October 13, 2006
October 7, 2006
August 30, 2006
August 17, 2006
July 25, 2006
July 23, 2006
June 5, 2006
What I didn't say in the previous post is that today's visit is the last visit Ella will make to that vet. We've been with this vet for over two years, and while we haven't always been happy with the service, we've felt some loyalty. But today was absolutely the last straw.
I was waiting in the exam room while Ella, sedated a bit, was getting her X rays. When the orderly, a Neanderthal bruiser I'll call Frank, brought her back into the exam room, he set her down on the floor. She sort of slumped there in a boneless, trembling puddle, then started bashing her head against the floor.
I immediately got down on the floor and lifted her up to keep her from hurting herself. "I can put her in a crate, like usual," said Frank, "or you can hold her in your lap to keep her from hitting her head."
Now, Frank doesn't seem like he's cruel, just like he's not all there. "I'll hold her," I said.
"Are you sure?"
Yes, I was fucking sure. I sat on the floor of the exam room with her until she had settled down enough that she wasn't going to hurt herself. This was before the vet explained to me about the hallucinogenic properties of the sedative, though I had guessed it myself from the way Ella was acting.
Frank came back with the vet to take Ella to a crate to finish "waking up." When Frank picked her up from my lap, she peed all over me. The vet apologized to me for the mess, but she's my dog. I wasn't upset about the mess. I was upset about the treatment.
I don't even want to mention the incident from last year that has made Ella forever fearful of this vet's office. You'll just tell me that we never should have taken her back again after that, and you would be absolutely right, which seems obvious in hindsight.
June 5, 2006
Before today, I had never had the opportunity to help a friend come down from a bad trip.
It turns out that the sedative the vet used today to calm Ella down enough that a steady X ray could be taken is in fact a hallucinogen. After the X ray, I sat on the floor of the examination room and held her in my lap while she twitched and trembled and weaved her head around like a snake charmer, or Stevie Wonder. According to the vet, Ella was seeing colors. She would sniff or lick my face as her nose went by, but only in passing. Her eyes were completely dilated, and if I hadn't held an arm around her head she would have bashed it repeatedly against the floor or the wall.
This was not nearly as cute as it might possibly sound. It was fairly disconcerting.
June 5, 2006
It was a jam-packed weekend. Most critically, I finished the long overdue final draft of a novelette called "Not of This Fold," which is about Mormon missionaries and alien first contact. That goes into the mail today, and means I can get back to my novel Inclination. The goal is to finish the first draft of that by the end of the summer, so I can finally shave this beard off.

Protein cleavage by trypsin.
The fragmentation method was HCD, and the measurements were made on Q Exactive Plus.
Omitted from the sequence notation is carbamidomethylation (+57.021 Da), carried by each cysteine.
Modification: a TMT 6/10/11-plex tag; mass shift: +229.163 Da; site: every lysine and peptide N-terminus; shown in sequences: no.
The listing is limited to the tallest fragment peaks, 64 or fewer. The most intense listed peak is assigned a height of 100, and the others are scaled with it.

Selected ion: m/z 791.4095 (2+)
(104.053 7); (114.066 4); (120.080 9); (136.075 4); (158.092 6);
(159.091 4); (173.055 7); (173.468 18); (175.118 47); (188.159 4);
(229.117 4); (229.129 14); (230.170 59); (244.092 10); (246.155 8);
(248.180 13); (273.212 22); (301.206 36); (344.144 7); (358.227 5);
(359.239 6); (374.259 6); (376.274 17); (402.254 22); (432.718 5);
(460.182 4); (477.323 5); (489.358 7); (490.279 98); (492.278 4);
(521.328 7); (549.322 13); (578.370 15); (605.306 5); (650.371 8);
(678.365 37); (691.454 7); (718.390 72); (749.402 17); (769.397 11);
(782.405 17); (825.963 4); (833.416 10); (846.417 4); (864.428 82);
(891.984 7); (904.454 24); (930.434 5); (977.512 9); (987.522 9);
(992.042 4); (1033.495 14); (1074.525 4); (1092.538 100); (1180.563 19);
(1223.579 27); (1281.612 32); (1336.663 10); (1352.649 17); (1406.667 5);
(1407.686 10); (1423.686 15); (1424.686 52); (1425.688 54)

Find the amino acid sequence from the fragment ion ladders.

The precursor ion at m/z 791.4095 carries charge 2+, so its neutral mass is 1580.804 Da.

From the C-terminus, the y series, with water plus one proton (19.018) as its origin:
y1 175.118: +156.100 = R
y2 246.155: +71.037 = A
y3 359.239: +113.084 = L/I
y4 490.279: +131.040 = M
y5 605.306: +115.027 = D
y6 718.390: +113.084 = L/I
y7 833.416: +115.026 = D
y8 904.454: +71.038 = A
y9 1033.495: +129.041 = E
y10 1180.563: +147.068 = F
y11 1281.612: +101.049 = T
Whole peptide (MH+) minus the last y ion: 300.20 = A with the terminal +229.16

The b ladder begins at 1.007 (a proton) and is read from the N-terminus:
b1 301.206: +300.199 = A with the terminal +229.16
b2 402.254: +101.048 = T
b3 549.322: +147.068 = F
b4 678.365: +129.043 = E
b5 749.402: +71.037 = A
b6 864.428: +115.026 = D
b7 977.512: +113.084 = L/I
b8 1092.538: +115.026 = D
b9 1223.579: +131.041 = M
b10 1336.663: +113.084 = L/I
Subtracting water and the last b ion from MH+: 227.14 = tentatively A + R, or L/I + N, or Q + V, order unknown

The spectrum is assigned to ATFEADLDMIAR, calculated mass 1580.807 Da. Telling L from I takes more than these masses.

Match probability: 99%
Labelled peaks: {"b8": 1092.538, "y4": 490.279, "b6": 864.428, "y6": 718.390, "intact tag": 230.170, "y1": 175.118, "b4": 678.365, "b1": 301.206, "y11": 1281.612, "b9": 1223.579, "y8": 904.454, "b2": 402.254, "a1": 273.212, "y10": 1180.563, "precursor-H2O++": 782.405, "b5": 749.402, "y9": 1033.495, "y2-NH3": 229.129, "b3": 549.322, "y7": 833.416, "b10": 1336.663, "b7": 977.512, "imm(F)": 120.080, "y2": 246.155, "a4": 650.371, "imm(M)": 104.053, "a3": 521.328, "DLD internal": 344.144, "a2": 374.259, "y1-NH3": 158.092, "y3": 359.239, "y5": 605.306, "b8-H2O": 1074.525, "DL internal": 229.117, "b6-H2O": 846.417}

Saturday night, Laura and I went to a dinner party in Brooklyn with some friends we don't see often enough and who are now moving to Maryland. Why didn't we hang out more??? Because we're bad people.
Ella spent last week doped up on an anti-inflammatory because of a slight limp in her right hind leg. She still occasionally pulls up the leg and hops along on three legs for a few steps, but otherwise we don't see much sign of the limp. Still, she goes in for X rays today to see if there's anything to be seen. The poor fuzzball will have to be sedated. Our Maryland-bound friend's guide dog recently was treated for Lyme disease, so we're also going to have the vet check for that.
I got my hair bleached and cut yesterday, and also spent some time recording future Accidental Terrorist chapters for my podcast. Plus, I squeezed in a viewing of the French film Irréversible, which is probably the most profoundly disturbing movie I've seen1.
But that's not to call it profound. In fact, though I'm still mulling it over, the film struck me as a pretty facile exercise by the time it was over. Still, the brutal fight in the basement of the gay clubwhere one man has his arm broken at the elbow and another's head is gradually caved in under repeated blows from a fire extinguisherwas the single most horrifying scene I've ever watched. It was so horrifying, in fact, that not only did I walk away from the screen afterward and not come back to finish the movie until seven hours later, it undercut the more infamous rape scene that comes later (or earlier, in the movie's backward chronology), in which Monica Bellucci's character is assaulted in an (apparently) unbroken nine-minute take. Bad as it is to watch, for me the worst part of that scene is the tiny figure that appears at the end of the underground passage where the rape is taking place, stops, and leaves again. That just ground my guts.
What is the point of this movie? Is it an honest attempt to illustrate of the fragility of the thread that supports our holds aloft our happy, civilized lives? I'm not sure that anyone who can sit through this movie in its entirety really needs to have that lesson shoved in his face. I'll admit it, I feel violated, though I did go back and finish the movie, just to see if it would redeem itself. I don't think it did.
Finally, I'm jotting these notes from my new office high above 37th Street in Manhattan. I actually have a window at my left that looks down on the street! This is the life.
1 Which may only tell you what kind of movie I don't normally watch.